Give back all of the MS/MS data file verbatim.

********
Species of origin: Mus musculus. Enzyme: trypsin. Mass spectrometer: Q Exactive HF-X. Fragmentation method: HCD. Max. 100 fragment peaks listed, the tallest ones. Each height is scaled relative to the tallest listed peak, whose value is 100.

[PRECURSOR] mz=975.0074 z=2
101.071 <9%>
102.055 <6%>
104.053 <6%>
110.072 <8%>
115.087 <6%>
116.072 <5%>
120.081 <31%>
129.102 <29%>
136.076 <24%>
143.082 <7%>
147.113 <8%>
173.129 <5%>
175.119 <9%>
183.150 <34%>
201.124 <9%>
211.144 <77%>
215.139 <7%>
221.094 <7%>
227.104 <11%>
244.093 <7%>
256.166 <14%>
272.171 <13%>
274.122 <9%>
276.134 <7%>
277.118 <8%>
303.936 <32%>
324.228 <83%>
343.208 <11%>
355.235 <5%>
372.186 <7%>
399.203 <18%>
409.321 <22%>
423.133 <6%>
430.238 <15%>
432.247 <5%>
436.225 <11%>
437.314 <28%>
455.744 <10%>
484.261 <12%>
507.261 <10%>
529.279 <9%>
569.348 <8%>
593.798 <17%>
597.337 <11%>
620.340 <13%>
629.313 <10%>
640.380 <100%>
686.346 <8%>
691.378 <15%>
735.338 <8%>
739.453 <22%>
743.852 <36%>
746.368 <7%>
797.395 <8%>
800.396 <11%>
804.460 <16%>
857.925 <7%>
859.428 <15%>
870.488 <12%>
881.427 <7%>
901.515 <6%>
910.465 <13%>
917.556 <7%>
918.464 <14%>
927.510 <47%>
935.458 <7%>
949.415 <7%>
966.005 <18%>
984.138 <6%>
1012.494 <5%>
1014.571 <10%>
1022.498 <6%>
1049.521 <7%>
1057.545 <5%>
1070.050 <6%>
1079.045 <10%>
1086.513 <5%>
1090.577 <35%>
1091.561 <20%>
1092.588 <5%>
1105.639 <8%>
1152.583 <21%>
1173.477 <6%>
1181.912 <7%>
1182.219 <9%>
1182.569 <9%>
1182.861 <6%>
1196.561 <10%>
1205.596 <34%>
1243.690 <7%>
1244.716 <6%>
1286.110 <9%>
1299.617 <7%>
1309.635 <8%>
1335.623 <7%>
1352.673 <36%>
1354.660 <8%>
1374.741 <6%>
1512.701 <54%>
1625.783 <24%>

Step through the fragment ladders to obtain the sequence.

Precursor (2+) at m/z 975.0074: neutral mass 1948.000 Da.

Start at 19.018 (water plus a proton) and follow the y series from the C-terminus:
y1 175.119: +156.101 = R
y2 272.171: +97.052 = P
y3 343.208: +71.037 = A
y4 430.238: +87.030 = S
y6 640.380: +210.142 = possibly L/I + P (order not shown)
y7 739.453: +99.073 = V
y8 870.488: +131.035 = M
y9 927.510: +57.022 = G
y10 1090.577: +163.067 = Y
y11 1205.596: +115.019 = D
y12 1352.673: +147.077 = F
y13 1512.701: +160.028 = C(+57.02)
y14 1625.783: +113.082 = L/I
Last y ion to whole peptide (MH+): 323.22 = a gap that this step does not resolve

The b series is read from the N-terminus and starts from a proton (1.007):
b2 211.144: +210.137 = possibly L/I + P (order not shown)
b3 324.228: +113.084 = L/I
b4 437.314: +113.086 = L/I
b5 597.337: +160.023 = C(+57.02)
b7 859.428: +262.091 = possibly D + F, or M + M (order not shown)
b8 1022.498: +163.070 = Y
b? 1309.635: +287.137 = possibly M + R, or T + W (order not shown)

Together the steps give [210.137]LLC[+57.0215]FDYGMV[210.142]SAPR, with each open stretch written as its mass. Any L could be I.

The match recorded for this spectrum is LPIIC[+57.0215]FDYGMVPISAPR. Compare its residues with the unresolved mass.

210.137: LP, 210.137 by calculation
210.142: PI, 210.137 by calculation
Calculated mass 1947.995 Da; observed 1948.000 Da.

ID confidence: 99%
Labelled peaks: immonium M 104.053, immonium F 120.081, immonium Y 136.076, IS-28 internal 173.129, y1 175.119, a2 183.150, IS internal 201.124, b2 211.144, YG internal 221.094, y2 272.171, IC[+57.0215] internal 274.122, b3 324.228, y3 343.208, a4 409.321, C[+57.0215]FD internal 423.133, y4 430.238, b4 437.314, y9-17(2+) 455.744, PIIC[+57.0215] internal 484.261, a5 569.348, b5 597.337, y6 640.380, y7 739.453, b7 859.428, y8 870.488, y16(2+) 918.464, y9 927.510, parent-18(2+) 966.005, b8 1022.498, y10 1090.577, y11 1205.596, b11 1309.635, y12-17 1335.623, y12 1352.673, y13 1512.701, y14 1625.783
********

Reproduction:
Species of origin: Mus musculus. Enzyme: trypsin. Mass spectrometer: Q Exactive HF-X. Fragmentation method: HCD. Max. 100 fragment peaks listed, the tallest ones. Each height is scaled relative to the tallest listed peak, whose value is 100.

[PRECURSOR] mz=975.0074 z=2
101.071 <9%>
102.055 <6%>
104.053 <6%>
110.072 <8%>
115.087 <6%>
116.072 <5%>
120.081 <31%>
129.102 <29%>
136.076 <24%>
143.082 <7%>
147.113 <8%>
173.129 <5%>
175.119 <9%>
183.150 <34%>
201.124 <9%>
211.144 <77%>
215.139 <7%>
221.094 <7%>
227.104 <11%>
244.093 <7%>
256.166 <14%>
272.171 <13%>
274.122 <9%>
276.134 <7%>
277.118 <8%>
303.936 <32%>
324.228 <83%>
343.208 <11%>
355.235 <5%>
372.186 <7%>
399.203 <18%>
409.321 <22%>
423.133 <6%>
430.238 <15%>
432.247 <5%>
436.225 <11%>
437.314 <28%>
455.744 <10%>
484.261 <12%>
507.261 <10%>
529.279 <9%>
569.348 <8%>
593.798 <17%>
597.337 <11%>
620.340 <13%>
629.313 <10%>
640.380 <100%>
686.346 <8%>
691.378 <15%>
735.338 <8%>
739.453 <22%>
743.852 <36%>
746.368 <7%>
797.395 <8%>
800.396 <11%>
804.460 <16%>
857.925 <7%>
859.428 <15%>
870.488 <12%>
881.427 <7%>
901.515 <6%>
910.465 <13%>
917.556 <7%>
918.464 <14%>
927.510 <47%>
935.458 <7%>
949.415 <7%>
966.005 <18%>
984.138 <6%>
1012.494 <5%>
1014.571 <10%>
1022.498 <6%>
1049.521 <7%>
1057.545 <5%>
1070.050 <6%>
1079.045 <10%>
1086.513 <5%>
1090.577 <35%>
1091.561 <20%>
1092.588 <5%>
1105.639 <8%>
1152.583 <21%>
1173.477 <6%>
1181.912 <7%>
1182.219 <9%>
1182.569 <9%>
1182.861 <6%>
1196.561 <10%>
1205.596 <34%>
1243.690 <7%>
1244.716 <6%>
1286.110 <9%>
1299.617 <7%>
1309.635 <8%>
1335.623 <7%>
1352.673 <36%>
1354.660 <8%>
1374.741 <6%>
1512.701 <54%>
1625.783 <24%>

Step through the fragment ladders to obtain the sequence.

Precursor (2+) at m/z 975.0074: neutral mass 1948.000 Da.

Start at 19.018 (water plus a proton) and follow the y series from the C-terminus:
y1 175.119: +156.101 = R
y2 272.171: +97.052 = P
y3 343.208: +71.037 = A
y4 430.238: +87.030 = S
y6 640.380: +210.142 = possibly L/I + P (order not shown)
y7 739.453: +99.073 = V
y8 870.488: +131.035 = M
y9 927.510: +57.022 = G
y10 1090.577: +163.067 = Y
y11 1205.596: +115.019 = D
y12 1352.673: +147.077 = F
y13 1512.701: +160.028 = C(+57.02)
y14 1625.783: +113.082 = L/I
Last y ion to whole peptide (MH+): 323.22 = a gap that this step does not resolve

The b series is read from the N-terminus and starts from a proton (1.007):
b2 211.144: +210.137 = possibly L/I + P (order not shown)
b3 324.228: +113.084 = L/I
b4 437.314: +113.086 = L/I
b5 597.337: +160.023 = C(+57.02)
b7 859.428: +262.091 = possibly D + F, or M + M (order not shown)
b8 1022.498: +163.070 = Y
b? 1309.635: +287.137 = possibly M + R, or T + W (order not shown)

Together the steps give [210.137]LLC[+57.0215]FDYGMV[210.142]SAPR, with each open stretch written as its mass. Any L could be I.

The match recorded for this spectrum is LPIIC[+57.0215]FDYGMVPISAPR. Compare its residues with the unresolved mass.

210.137: LP, 210.137 by calculation
210.142: PI, 210.137 by calculation
Calculated mass 1947.995 Da; observed 1948.000 Da.

ID confidence: 99%
Labelled peaks: immonium M 104.053, immonium F 120.081, immonium Y 136.076, IS-28 internal 173.129, y1 175.119, a2 183.150, IS internal 201.124, b2 211.144, YG internal 221.094, y2 272.171, IC[+57.0215] internal 274.122, b3 324.228, y3 343.208, a4 409.321, C[+57.0215]FD internal 423.133, y4 430.238, b4 437.314, y9-17(2+) 455.744, PIIC[+57.0215] internal 484.261, a5 569.348, b5 597.337, y6 640.380, y7 739.453, b7 859.428, y8 870.488, y16(2+) 918.464, y9 927.510, parent-18(2+) 966.005, b8 1022.498, y10 1090.577, y11 1205.596, b11 1309.635, y12-17 1335.623, y12 1352.673, y13 1512.701, y14 1625.783